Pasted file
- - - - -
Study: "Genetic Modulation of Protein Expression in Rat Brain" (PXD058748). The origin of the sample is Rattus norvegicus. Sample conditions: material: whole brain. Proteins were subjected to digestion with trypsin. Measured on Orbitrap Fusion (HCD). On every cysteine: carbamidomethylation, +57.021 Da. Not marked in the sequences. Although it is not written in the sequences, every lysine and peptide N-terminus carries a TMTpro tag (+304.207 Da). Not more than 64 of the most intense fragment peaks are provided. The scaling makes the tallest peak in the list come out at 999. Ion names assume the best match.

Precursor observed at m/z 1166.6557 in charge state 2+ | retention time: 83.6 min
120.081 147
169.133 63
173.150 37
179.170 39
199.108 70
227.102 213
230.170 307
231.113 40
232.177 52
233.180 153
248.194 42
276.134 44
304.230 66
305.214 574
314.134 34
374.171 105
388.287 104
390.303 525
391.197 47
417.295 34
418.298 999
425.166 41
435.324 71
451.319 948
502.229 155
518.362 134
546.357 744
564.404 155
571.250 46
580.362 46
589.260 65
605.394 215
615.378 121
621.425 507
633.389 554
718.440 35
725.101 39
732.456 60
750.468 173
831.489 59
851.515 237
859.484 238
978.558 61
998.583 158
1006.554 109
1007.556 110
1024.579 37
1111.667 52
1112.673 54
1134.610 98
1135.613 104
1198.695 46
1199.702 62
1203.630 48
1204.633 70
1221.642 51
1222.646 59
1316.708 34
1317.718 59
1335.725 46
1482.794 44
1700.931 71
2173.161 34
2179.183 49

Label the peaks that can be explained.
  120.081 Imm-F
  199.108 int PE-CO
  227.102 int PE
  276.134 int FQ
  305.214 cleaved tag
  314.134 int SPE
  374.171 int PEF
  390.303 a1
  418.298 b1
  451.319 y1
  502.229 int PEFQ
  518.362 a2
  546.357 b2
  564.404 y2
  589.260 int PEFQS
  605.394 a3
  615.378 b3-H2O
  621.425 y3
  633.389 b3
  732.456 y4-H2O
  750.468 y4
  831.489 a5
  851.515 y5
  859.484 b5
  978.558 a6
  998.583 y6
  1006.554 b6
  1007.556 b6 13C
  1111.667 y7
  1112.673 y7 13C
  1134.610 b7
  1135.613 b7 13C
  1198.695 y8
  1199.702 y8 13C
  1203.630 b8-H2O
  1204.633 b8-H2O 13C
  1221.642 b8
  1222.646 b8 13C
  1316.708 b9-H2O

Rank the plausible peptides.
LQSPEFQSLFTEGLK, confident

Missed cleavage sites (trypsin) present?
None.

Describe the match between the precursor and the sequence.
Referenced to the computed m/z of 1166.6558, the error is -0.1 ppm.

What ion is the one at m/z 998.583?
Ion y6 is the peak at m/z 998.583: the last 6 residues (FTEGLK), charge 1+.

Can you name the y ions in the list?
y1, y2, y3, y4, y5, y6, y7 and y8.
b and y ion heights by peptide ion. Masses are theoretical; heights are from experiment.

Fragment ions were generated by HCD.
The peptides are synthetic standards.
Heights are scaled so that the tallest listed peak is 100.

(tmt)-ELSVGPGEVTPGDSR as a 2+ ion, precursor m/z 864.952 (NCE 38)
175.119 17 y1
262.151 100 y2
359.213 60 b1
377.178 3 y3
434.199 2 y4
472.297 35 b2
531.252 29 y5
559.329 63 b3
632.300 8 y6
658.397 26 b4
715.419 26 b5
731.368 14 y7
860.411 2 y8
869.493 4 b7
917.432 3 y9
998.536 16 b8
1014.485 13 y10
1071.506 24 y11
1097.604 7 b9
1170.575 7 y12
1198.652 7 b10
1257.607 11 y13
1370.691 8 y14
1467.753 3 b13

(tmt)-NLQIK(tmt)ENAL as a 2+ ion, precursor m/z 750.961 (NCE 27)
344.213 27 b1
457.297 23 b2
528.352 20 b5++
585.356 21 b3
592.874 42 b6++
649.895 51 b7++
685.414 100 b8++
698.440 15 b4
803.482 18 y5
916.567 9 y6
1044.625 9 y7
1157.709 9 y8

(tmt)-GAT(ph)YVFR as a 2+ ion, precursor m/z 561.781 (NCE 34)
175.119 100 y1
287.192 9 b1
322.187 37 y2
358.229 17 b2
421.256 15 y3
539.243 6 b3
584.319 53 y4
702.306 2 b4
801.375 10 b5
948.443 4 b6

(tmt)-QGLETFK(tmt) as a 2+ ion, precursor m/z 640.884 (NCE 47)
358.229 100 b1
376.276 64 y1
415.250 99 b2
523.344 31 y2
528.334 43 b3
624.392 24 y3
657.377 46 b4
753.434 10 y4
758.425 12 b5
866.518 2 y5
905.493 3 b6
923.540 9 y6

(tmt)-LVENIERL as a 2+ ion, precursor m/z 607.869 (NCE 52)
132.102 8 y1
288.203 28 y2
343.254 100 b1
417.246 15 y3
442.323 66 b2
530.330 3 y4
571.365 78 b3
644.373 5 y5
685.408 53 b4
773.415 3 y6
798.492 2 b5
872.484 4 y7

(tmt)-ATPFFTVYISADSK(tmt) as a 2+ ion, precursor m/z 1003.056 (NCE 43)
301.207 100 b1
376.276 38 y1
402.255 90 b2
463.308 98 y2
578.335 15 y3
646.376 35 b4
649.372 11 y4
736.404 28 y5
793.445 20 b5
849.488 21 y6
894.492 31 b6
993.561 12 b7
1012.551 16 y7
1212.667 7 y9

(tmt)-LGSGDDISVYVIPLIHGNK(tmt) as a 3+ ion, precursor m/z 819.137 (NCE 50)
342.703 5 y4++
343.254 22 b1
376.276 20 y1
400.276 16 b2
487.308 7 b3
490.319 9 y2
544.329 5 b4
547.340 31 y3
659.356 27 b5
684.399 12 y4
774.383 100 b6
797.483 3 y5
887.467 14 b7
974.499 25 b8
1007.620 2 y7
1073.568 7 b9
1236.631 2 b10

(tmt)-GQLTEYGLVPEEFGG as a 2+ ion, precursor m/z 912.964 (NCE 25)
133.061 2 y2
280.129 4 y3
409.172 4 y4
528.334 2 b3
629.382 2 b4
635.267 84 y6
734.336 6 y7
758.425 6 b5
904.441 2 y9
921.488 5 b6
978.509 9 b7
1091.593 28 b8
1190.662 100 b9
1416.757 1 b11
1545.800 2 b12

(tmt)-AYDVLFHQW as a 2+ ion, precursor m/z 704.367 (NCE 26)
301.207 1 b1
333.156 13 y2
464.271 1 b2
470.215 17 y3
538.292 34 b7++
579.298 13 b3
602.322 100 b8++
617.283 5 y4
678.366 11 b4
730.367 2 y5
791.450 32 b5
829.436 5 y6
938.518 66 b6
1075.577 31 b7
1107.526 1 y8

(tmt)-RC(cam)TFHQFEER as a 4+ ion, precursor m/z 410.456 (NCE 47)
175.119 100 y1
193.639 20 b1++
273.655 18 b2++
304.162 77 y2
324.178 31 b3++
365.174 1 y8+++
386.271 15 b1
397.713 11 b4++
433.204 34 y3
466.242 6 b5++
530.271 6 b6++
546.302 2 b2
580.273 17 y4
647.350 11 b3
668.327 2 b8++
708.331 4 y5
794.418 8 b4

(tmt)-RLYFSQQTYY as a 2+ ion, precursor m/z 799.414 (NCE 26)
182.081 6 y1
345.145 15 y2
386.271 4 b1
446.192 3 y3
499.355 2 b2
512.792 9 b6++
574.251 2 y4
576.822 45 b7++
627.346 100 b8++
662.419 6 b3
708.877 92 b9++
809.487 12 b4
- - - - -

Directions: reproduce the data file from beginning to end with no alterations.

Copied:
Study: "Genetic Modulation of Protein Expression in Rat Brain" (PXD058748). The origin of the sample is Rattus norvegicus. Sample conditions: material: whole brain. Proteins were subjected to digestion with trypsin. Measured on Orbitrap Fusion (HCD). On every cysteine: carbamidomethylation, +57.021 Da. Not marked in the sequences. Although it is not written in the sequences, every lysine and peptide N-terminus carries a TMTpro tag (+304.207 Da). Not more than 64 of the most intense fragment peaks are provided. The scaling makes the tallest peak in the list come out at 999. Ion names assume the best match.

Precursor observed at m/z 1166.6557 in charge state 2+ | retention time: 83.6 min
120.081 147
169.133 63
173.150 37
179.170 39
199.108 70
227.102 213
230.170 307
231.113 40
232.177 52
233.180 153
248.194 42
276.134 44
304.230 66
305.214 574
314.134 34
374.171 105
388.287 104
390.303 525
391.197 47
417.295 34
418.298 999
425.166 41
435.324 71
451.319 948
502.229 155
518.362 134
546.357 744
564.404 155
571.250 46
580.362 46
589.260 65
605.394 215
615.378 121
621.425 507
633.389 554
718.440 35
725.101 39
732.456 60
750.468 173
831.489 59
851.515 237
859.484 238
978.558 61
998.583 158
1006.554 109
1007.556 110
1024.579 37
1111.667 52
1112.673 54
1134.610 98
1135.613 104
1198.695 46
1199.702 62
1203.630 48
1204.633 70
1221.642 51
1222.646 59
1316.708 34
1317.718 59
1335.725 46
1482.794 44
1700.931 71
2173.161 34
2179.183 49

Label the peaks that can be explained.
  120.081 Imm-F
  199.108 int PE-CO
  227.102 int PE
  276.134 int FQ
  305.214 cleaved tag
  314.134 int SPE
  374.171 int PEF
  390.303 a1
  418.298 b1
  451.319 y1
  502.229 int PEFQ
  518.362 a2
  546.357 b2
  564.404 y2
  589.260 int PEFQS
  605.394 a3
  615.378 b3-H2O
  621.425 y3
  633.389 b3
  732.456 y4-H2O
  750.468 y4
  831.489 a5
  851.515 y5
  859.484 b5
  978.558 a6
  998.583 y6
  1006.554 b6
  1007.556 b6 13C
  1111.667 y7
  1112.673 y7 13C
  1134.610 b7
  1135.613 b7 13C
  1198.695 y8
  1199.702 y8 13C
  1203.630 b8-H2O
  1204.633 b8-H2O 13C
  1221.642 b8
  1222.646 b8 13C
  1316.708 b9-H2O

Rank the plausible peptides.
LQSPEFQSLFTEGLK, confident

Missed cleavage sites (trypsin) present?
None.

Describe the match between the precursor and the sequence.
Referenced to the computed m/z of 1166.6558, the error is -0.1 ppm.

What ion is the one at m/z 998.583?
Ion y6 is the peak at m/z 998.583: the last 6 residues (FTEGLK), charge 1+.

Can you name the y ions in the list?
y1, y2, y3, y4, y5, y6, y7 and y8.
b and y ion heights by peptide ion. Masses are theoretical; heights are from experiment.

Fragment ions were generated by HCD.
The peptides are synthetic standards.
Heights are scaled so that the tallest listed peak is 100.

(tmt)-ELSVGPGEVTPGDSR as a 2+ ion, precursor m/z 864.952 (NCE 38)
175.119 17 y1
262.151 100 y2
359.213 60 b1
377.178 3 y3
434.199 2 y4
472.297 35 b2
531.252 29 y5
559.329 63 b3
632.300 8 y6
658.397 26 b4
715.419 26 b5
731.368 14 y7
860.411 2 y8
869.493 4 b7
917.432 3 y9
998.536 16 b8
1014.485 13 y10
1071.506 24 y11
1097.604 7 b9
1170.575 7 y12
1198.652 7 b10
1257.607 11 y13
1370.691 8 y14
1467.753 3 b13

(tmt)-NLQIK(tmt)ENAL as a 2+ ion, precursor m/z 750.961 (NCE 27)
344.213 27 b1
457.297 23 b2
528.352 20 b5++
585.356 21 b3
592.874 42 b6++
649.895 51 b7++
685.414 100 b8++
698.440 15 b4
803.482 18 y5
916.567 9 y6
1044.625 9 y7
1157.709 9 y8

(tmt)-GAT(ph)YVFR as a 2+ ion, precursor m/z 561.781 (NCE 34)
175.119 100 y1
287.192 9 b1
322.187 37 y2
358.229 17 b2
421.256 15 y3
539.243 6 b3
584.319 53 y4
702.306 2 b4
801.375 10 b5
948.443 4 b6

(tmt)-QGLETFK(tmt) as a 2+ ion, precursor m/z 640.884 (NCE 47)
358.229 100 b1
376.276 64 y1
415.250 99 b2
523.344 31 y2
528.334 43 b3
624.392 24 y3
657.377 46 b4
753.434 10 y4
758.425 12 b5
866.518 2 y5
905.493 3 b6
923.540 9 y6

(tmt)-LVENIERL as a 2+ ion, precursor m/z 607.869 (NCE 52)
132.102 8 y1
288.203 28 y2
343.254 100 b1
417.246 15 y3
442.323 66 b2
530.330 3 y4
571.365 78 b3
644.373 5 y5
685.408 53 b4
773.415 3 y6
798.492 2 b5
872.484 4 y7

(tmt)-ATPFFTVYISADSK(tmt) as a 2+ ion, precursor m/z 1003.056 (NCE 43)
301.207 100 b1
376.276 38 y1
402.255 90 b2
463.308 98 y2
578.335 15 y3
646.376 35 b4
649.372 11 y4
736.404 28 y5
793.445 20 b5
849.488 21 y6
894.492 31 b6
993.561 12 b7
1012.551 16 y7
1212.667 7 y9

(tmt)-LGSGDDISVYVIPLIHGNK(tmt) as a 3+ ion, precursor m/z 819.137 (NCE 50)
342.703 5 y4++
343.254 22 b1
376.276 20 y1
400.276 16 b2
487.308 7 b3
490.319 9 y2
544.329 5 b4
547.340 31 y3
659.356 27 b5
684.399 12 y4
774.383 100 b6
797.483 3 y5
887.467 14 b7
974.499 25 b8
1007.620 2 y7
1073.568 7 b9
1236.631 2 b10

(tmt)-GQLTEYGLVPEEFGG as a 2+ ion, precursor m/z 912.964 (NCE 25)
133.061 2 y2
280.129 4 y3
409.172 4 y4
528.334 2 b3
629.382 2 b4
635.267 84 y6
734.336 6 y7
758.425 6 b5
904.441 2 y9
921.488 5 b6
978.509 9 b7
1091.593 28 b8
1190.662 100 b9
1416.757 1 b11
1545.800 2 b12

(tmt)-AYDVLFHQW as a 2+ ion, precursor m/z 704.367 (NCE 26)
301.207 1 b1
333.156 13 y2
464.271 1 b2
470.215 17 y3
538.292 34 b7++
579.298 13 b3
602.322 100 b8++
617.283 5 y4
678.366 11 b4
730.367 2 y5
791.450 32 b5
829.436 5 y6
938.518 66 b6
1075.577 31 b7
1107.526 1 y8

(tmt)-RC(cam)TFHQFEER as a 4+ ion, precursor m/z 410.456 (NCE 47)
175.119 100 y1
193.639 20 b1++
273.655 18 b2++
304.162 77 y2
324.178 31 b3++
365.174 1 y8+++
386.271 15 b1
397.713 11 b4++
433.204 34 y3
466.242 6 b5++
530.271 6 b6++
546.302 2 b2
580.273 17 y4
647.350 11 b3
668.327 2 b8++
708.331 4 y5
794.418 8 b4

(tmt)-RLYFSQQTYY as a 2+ ion, precursor m/z 799.414 (NCE 26)
182.081 6 y1
345.145 15 y2
386.271 4 b1
446.192 3 y3
499.355 2 b2
512.792 9 b6++
574.251 2 y4
576.822 45 b7++
627.346 100 b8++
662.419 6 b3
708.877 92 b9++
809.487 12 b4